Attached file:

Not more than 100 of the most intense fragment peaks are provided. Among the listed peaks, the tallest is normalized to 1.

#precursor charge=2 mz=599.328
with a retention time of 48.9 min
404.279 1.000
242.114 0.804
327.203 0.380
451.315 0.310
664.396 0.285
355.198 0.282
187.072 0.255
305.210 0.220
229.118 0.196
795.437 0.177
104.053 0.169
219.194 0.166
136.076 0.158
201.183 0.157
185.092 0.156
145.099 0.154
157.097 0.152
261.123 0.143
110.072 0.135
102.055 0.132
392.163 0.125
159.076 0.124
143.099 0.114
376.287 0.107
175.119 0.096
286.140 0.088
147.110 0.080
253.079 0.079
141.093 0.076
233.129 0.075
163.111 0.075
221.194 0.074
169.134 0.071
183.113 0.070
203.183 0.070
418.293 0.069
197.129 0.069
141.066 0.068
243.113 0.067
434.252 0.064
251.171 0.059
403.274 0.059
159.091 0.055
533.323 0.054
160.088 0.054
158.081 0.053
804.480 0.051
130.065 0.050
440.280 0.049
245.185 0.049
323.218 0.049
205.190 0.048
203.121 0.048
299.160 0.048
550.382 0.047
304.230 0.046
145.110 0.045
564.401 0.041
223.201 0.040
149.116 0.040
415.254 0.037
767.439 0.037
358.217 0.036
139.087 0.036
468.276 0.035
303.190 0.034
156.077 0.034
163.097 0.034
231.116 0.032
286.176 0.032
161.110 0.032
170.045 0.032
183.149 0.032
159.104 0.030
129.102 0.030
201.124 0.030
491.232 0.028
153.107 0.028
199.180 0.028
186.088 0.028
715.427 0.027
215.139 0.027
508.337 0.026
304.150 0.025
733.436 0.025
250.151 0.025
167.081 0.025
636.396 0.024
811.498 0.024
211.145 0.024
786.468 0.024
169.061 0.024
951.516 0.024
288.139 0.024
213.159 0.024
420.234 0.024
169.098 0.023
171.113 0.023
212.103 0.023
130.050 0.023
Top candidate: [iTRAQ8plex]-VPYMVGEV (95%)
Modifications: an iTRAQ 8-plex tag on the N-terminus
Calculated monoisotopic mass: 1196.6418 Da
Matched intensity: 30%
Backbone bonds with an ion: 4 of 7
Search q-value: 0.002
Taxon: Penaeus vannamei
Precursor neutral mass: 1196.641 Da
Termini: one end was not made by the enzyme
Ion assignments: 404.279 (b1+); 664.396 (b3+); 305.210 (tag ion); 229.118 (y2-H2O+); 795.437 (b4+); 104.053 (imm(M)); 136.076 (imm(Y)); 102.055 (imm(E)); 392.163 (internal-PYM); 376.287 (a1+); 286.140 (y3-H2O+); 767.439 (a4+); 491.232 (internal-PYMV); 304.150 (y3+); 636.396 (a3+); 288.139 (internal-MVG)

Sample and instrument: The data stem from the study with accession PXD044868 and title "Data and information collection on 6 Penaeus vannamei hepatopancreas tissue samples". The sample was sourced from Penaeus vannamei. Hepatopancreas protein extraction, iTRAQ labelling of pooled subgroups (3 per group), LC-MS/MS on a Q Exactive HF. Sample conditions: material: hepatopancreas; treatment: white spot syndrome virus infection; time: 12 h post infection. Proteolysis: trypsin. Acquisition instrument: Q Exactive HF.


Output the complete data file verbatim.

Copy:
Not more than 100 of the most intense fragment peaks are provided. Among the listed peaks, the tallest is normalized to 1.

#precursor charge=2 mz=599.328
with a retention time of 48.9 min
404.279 1.000
242.114 0.804
327.203 0.380
451.315 0.310
664.396 0.285
355.198 0.282
187.072 0.255
305.210 0.220
229.118 0.196
795.437 0.177
104.053 0.169
219.194 0.166
136.076 0.158
201.183 0.157
185.092 0.156
145.099 0.154
157.097 0.152
261.123 0.143
110.072 0.135
102.055 0.132
392.163 0.125
159.076 0.124
143.099 0.114
376.287 0.107
175.119 0.096
286.140 0.088
147.110 0.080
253.079 0.079
141.093 0.076
233.129 0.075
163.111 0.075
221.194 0.074
169.134 0.071
183.113 0.070
203.183 0.070
418.293 0.069
197.129 0.069
141.066 0.068
243.113 0.067
434.252 0.064
251.171 0.059
403.274 0.059
159.091 0.055
533.323 0.054
160.088 0.054
158.081 0.053
804.480 0.051
130.065 0.050
440.280 0.049
245.185 0.049
323.218 0.049
205.190 0.048
203.121 0.048
299.160 0.048
550.382 0.047
304.230 0.046
145.110 0.045
564.401 0.041
223.201 0.040
149.116 0.040
415.254 0.037
767.439 0.037
358.217 0.036
139.087 0.036
468.276 0.035
303.190 0.034
156.077 0.034
163.097 0.034
231.116 0.032
286.176 0.032
161.110 0.032
170.045 0.032
183.149 0.032
159.104 0.030
129.102 0.030
201.124 0.030
491.232 0.028
153.107 0.028
199.180 0.028
186.088 0.028
715.427 0.027
215.139 0.027
508.337 0.026
304.150 0.025
733.436 0.025
250.151 0.025
167.081 0.025
636.396 0.024
811.498 0.024
211.145 0.024
786.468 0.024
169.061 0.024
951.516 0.024
288.139 0.024
213.159 0.024
420.234 0.024
169.098 0.023
171.113 0.023
212.103 0.023
130.050 0.023
Top candidate: [iTRAQ8plex]-VPYMVGEV (95%)
Modifications: an iTRAQ 8-plex tag on the N-terminus
Calculated monoisotopic mass: 1196.6418 Da
Matched intensity: 30%
Backbone bonds with an ion: 4 of 7
Search q-value: 0.002
Taxon: Penaeus vannamei
Precursor neutral mass: 1196.641 Da
Termini: one end was not made by the enzyme
Ion assignments: 404.279 (b1+); 664.396 (b3+); 305.210 (tag ion); 229.118 (y2-H2O+); 795.437 (b4+); 104.053 (imm(M)); 136.076 (imm(Y)); 102.055 (imm(E)); 392.163 (internal-PYM); 376.287 (a1+); 286.140 (y3-H2O+); 767.439 (a4+); 491.232 (internal-PYMV); 304.150 (y3+); 636.396 (a3+); 288.139 (internal-MVG)

Sample and instrument: The data stem from the study with accession PXD044868 and title "Data and information collection on 6 Penaeus vannamei hepatopancreas tissue samples". The sample was sourced from Penaeus vannamei. Hepatopancreas protein extraction, iTRAQ labelling of pooled subgroups (3 per group), LC-MS/MS on a Q Exactive HF. Sample conditions: material: hepatopancreas; treatment: white spot syndrome virus infection; time: 12 h post infection. Proteolysis: trypsin. Acquisition instrument: Q Exactive HF.